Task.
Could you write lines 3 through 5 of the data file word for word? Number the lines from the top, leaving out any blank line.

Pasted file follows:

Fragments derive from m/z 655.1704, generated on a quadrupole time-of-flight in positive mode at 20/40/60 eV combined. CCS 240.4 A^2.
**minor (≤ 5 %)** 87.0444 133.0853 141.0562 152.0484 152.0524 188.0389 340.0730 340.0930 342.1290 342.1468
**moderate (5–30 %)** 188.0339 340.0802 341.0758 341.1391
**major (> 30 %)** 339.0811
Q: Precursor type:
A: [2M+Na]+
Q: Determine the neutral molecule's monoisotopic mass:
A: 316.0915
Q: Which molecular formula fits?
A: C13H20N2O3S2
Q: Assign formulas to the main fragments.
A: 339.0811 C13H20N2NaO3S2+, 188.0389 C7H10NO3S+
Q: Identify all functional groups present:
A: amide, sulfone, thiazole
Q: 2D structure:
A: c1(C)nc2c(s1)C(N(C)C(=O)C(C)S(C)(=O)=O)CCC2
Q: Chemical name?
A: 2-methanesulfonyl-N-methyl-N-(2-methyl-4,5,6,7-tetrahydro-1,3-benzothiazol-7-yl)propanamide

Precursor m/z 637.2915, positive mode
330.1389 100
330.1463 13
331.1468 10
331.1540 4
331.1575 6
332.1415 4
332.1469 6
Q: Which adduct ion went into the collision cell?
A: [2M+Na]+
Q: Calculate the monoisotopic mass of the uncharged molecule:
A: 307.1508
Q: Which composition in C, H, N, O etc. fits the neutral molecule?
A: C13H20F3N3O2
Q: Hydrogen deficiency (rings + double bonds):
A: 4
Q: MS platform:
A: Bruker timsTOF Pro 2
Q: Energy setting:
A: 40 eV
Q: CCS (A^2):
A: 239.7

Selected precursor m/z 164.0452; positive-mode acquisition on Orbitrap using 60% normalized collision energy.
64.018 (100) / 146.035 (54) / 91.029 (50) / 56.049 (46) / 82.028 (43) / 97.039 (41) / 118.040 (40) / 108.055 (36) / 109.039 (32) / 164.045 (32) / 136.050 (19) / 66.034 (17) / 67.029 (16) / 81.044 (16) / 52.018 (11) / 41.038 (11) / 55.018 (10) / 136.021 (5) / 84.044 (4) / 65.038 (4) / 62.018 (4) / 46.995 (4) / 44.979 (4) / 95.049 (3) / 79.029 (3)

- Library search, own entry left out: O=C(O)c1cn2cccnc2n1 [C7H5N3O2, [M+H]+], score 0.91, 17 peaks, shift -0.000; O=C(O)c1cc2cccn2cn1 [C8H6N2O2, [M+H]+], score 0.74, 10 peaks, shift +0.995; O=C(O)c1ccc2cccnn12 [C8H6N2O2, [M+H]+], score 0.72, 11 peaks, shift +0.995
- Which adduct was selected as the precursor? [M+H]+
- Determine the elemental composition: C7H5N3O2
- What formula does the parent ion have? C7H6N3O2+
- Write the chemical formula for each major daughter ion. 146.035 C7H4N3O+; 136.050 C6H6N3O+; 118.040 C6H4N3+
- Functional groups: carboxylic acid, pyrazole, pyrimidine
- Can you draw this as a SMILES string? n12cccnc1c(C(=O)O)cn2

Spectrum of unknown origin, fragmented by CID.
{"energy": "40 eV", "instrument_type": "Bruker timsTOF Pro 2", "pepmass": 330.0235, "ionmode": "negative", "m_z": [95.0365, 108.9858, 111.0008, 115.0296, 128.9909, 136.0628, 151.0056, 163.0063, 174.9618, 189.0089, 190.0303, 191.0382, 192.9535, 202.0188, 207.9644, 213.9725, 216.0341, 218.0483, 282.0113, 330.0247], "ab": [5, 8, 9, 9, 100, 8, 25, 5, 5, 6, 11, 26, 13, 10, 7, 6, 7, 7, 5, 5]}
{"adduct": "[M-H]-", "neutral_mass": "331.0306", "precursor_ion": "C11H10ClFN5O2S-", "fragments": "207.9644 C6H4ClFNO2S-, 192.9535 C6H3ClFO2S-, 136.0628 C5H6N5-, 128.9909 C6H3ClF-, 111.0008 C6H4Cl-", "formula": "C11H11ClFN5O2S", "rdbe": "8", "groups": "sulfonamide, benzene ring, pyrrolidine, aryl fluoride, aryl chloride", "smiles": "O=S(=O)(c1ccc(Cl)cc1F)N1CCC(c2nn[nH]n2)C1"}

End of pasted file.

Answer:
**moderate (5–30 %)** 188.0339 340.0802 341.0758 341.1391
**major (> 30 %)** 339.0811
Q: Precursor type: